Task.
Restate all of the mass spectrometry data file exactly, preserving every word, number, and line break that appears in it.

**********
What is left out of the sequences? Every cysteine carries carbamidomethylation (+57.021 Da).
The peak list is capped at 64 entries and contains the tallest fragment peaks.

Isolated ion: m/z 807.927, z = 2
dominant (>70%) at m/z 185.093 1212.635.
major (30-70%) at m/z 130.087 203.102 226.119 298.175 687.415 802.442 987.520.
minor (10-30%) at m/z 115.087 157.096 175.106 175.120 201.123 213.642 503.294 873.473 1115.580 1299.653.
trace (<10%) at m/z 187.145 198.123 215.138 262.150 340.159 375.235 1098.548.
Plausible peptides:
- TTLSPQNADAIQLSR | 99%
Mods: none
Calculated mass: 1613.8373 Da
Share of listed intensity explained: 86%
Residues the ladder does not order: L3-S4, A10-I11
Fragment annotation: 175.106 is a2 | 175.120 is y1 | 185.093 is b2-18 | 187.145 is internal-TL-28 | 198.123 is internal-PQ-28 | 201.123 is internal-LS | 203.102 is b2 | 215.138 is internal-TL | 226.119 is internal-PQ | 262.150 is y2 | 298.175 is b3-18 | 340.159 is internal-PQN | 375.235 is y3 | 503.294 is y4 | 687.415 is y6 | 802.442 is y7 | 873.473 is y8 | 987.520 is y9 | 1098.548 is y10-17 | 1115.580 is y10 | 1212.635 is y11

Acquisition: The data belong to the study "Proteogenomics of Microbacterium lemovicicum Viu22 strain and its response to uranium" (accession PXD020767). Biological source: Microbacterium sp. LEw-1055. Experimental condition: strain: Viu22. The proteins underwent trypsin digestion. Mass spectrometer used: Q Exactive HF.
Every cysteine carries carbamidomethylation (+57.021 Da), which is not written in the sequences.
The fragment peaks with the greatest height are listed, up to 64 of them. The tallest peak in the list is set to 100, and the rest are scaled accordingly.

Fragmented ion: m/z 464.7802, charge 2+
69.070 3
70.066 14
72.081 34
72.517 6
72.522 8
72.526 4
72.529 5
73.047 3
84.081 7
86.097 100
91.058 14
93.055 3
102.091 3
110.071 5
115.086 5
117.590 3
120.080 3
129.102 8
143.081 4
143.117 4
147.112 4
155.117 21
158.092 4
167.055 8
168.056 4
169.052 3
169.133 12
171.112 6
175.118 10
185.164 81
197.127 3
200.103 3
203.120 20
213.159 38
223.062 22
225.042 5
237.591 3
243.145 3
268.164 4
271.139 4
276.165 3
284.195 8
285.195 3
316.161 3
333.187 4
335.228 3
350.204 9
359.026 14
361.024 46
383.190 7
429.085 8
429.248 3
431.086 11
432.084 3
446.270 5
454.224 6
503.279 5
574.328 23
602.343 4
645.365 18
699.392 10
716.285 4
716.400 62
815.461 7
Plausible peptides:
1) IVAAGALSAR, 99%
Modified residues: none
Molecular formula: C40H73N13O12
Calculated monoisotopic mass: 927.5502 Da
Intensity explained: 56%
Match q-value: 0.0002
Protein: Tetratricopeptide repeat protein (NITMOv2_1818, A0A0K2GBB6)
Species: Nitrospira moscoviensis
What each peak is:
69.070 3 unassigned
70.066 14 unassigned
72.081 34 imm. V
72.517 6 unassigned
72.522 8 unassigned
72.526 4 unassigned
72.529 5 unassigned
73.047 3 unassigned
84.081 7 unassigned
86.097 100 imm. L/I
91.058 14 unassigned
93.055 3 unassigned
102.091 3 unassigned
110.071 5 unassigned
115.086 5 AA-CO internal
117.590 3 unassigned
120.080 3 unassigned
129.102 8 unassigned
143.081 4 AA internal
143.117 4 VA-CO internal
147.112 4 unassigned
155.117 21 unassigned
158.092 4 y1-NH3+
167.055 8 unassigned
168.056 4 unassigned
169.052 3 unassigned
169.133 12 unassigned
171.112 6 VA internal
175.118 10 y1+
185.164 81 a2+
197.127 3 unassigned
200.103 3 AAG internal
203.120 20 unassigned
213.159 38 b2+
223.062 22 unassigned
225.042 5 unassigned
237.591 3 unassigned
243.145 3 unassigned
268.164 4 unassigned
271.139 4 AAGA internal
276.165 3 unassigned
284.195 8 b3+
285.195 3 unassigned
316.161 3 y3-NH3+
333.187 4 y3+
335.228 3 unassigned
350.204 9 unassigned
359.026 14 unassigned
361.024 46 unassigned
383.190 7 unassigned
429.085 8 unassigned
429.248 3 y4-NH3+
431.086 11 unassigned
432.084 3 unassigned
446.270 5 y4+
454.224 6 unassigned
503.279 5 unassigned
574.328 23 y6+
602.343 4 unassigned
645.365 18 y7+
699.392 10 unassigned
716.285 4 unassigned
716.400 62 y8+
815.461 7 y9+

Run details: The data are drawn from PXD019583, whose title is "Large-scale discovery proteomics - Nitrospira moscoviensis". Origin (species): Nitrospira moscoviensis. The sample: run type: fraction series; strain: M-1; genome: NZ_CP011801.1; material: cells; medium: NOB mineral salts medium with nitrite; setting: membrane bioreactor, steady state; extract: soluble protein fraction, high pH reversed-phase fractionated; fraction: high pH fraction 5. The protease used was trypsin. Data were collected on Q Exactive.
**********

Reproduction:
What is left out of the sequences? Every cysteine carries carbamidomethylation (+57.021 Da).
The peak list is capped at 64 entries and contains the tallest fragment peaks.

Isolated ion: m/z 807.927, z = 2
dominant (>70%) at m/z 185.093 1212.635.
major (30-70%) at m/z 130.087 203.102 226.119 298.175 687.415 802.442 987.520.
minor (10-30%) at m/z 115.087 157.096 175.106 175.120 201.123 213.642 503.294 873.473 1115.580 1299.653.
trace (<10%) at m/z 187.145 198.123 215.138 262.150 340.159 375.235 1098.548.
Plausible peptides:
- TTLSPQNADAIQLSR | 99%
Mods: none
Calculated mass: 1613.8373 Da
Share of listed intensity explained: 86%
Residues the ladder does not order: L3-S4, A10-I11
Fragment annotation: 175.106 is a2 | 175.120 is y1 | 185.093 is b2-18 | 187.145 is internal-TL-28 | 198.123 is internal-PQ-28 | 201.123 is internal-LS | 203.102 is b2 | 215.138 is internal-TL | 226.119 is internal-PQ | 262.150 is y2 | 298.175 is b3-18 | 340.159 is internal-PQN | 375.235 is y3 | 503.294 is y4 | 687.415 is y6 | 802.442 is y7 | 873.473 is y8 | 987.520 is y9 | 1098.548 is y10-17 | 1115.580 is y10 | 1212.635 is y11

Acquisition: The data belong to the study "Proteogenomics of Microbacterium lemovicicum Viu22 strain and its response to uranium" (accession PXD020767). Biological source: Microbacterium sp. LEw-1055. Experimental condition: strain: Viu22. The proteins underwent trypsin digestion. Mass spectrometer used: Q Exactive HF.
Every cysteine carries carbamidomethylation (+57.021 Da), which is not written in the sequences.
The fragment peaks with the greatest height are listed, up to 64 of them. The tallest peak in the list is set to 100, and the rest are scaled accordingly.

Fragmented ion: m/z 464.7802, charge 2+
69.070 3
70.066 14
72.081 34
72.517 6
72.522 8
72.526 4
72.529 5
73.047 3
84.081 7
86.097 100
91.058 14
93.055 3
102.091 3
110.071 5
115.086 5
117.590 3
120.080 3
129.102 8
143.081 4
143.117 4
147.112 4
155.117 21
158.092 4
167.055 8
168.056 4
169.052 3
169.133 12
171.112 6
175.118 10
185.164 81
197.127 3
200.103 3
203.120 20
213.159 38
223.062 22
225.042 5
237.591 3
243.145 3
268.164 4
271.139 4
276.165 3
284.195 8
285.195 3
316.161 3
333.187 4
335.228 3
350.204 9
359.026 14
361.024 46
383.190 7
429.085 8
429.248 3
431.086 11
432.084 3
446.270 5
454.224 6
503.279 5
574.328 23
602.343 4
645.365 18
699.392 10
716.285 4
716.400 62
815.461 7
Plausible peptides:
1) IVAAGALSAR, 99%
Modified residues: none
Molecular formula: C40H73N13O12
Calculated monoisotopic mass: 927.5502 Da
Intensity explained: 56%
Match q-value: 0.0002
Protein: Tetratricopeptide repeat protein (NITMOv2_1818, A0A0K2GBB6)
Species: Nitrospira moscoviensis
What each peak is:
69.070 3 unassigned
70.066 14 unassigned
72.081 34 imm. V
72.517 6 unassigned
72.522 8 unassigned
72.526 4 unassigned
72.529 5 unassigned
73.047 3 unassigned
84.081 7 unassigned
86.097 100 imm. L/I
91.058 14 unassigned
93.055 3 unassigned
102.091 3 unassigned
110.071 5 unassigned
115.086 5 AA-CO internal
117.590 3 unassigned
120.080 3 unassigned
129.102 8 unassigned
143.081 4 AA internal
143.117 4 VA-CO internal
147.112 4 unassigned
155.117 21 unassigned
158.092 4 y1-NH3+
167.055 8 unassigned
168.056 4 unassigned
169.052 3 unassigned
169.133 12 unassigned
171.112 6 VA internal
175.118 10 y1+
185.164 81 a2+
197.127 3 unassigned
200.103 3 AAG internal
203.120 20 unassigned
213.159 38 b2+
223.062 22 unassigned
225.042 5 unassigned
237.591 3 unassigned
243.145 3 unassigned
268.164 4 unassigned
271.139 4 AAGA internal
276.165 3 unassigned
284.195 8 b3+
285.195 3 unassigned
316.161 3 y3-NH3+
333.187 4 y3+
335.228 3 unassigned
350.204 9 unassigned
359.026 14 unassigned
361.024 46 unassigned
383.190 7 unassigned
429.085 8 unassigned
429.248 3 y4-NH3+
431.086 11 unassigned
432.084 3 unassigned
446.270 5 y4+
454.224 6 unassigned
503.279 5 unassigned
574.328 23 y6+
602.343 4 unassigned
645.365 18 y7+
699.392 10 unassigned
716.285 4 unassigned
716.400 62 y8+
815.461 7 y9+

Run details: The data are drawn from PXD019583, whose title is "Large-scale discovery proteomics - Nitrospira moscoviensis". Origin (species): Nitrospira moscoviensis. The sample: run type: fraction series; strain: M-1; genome: NZ_CP011801.1; material: cells; medium: NOB mineral salts medium with nitrite; setting: membrane bioreactor, steady state; extract: soluble protein fraction, high pH reversed-phase fractionated; fraction: high pH fraction 5. The protease used was trypsin. Data were collected on Q Exactive.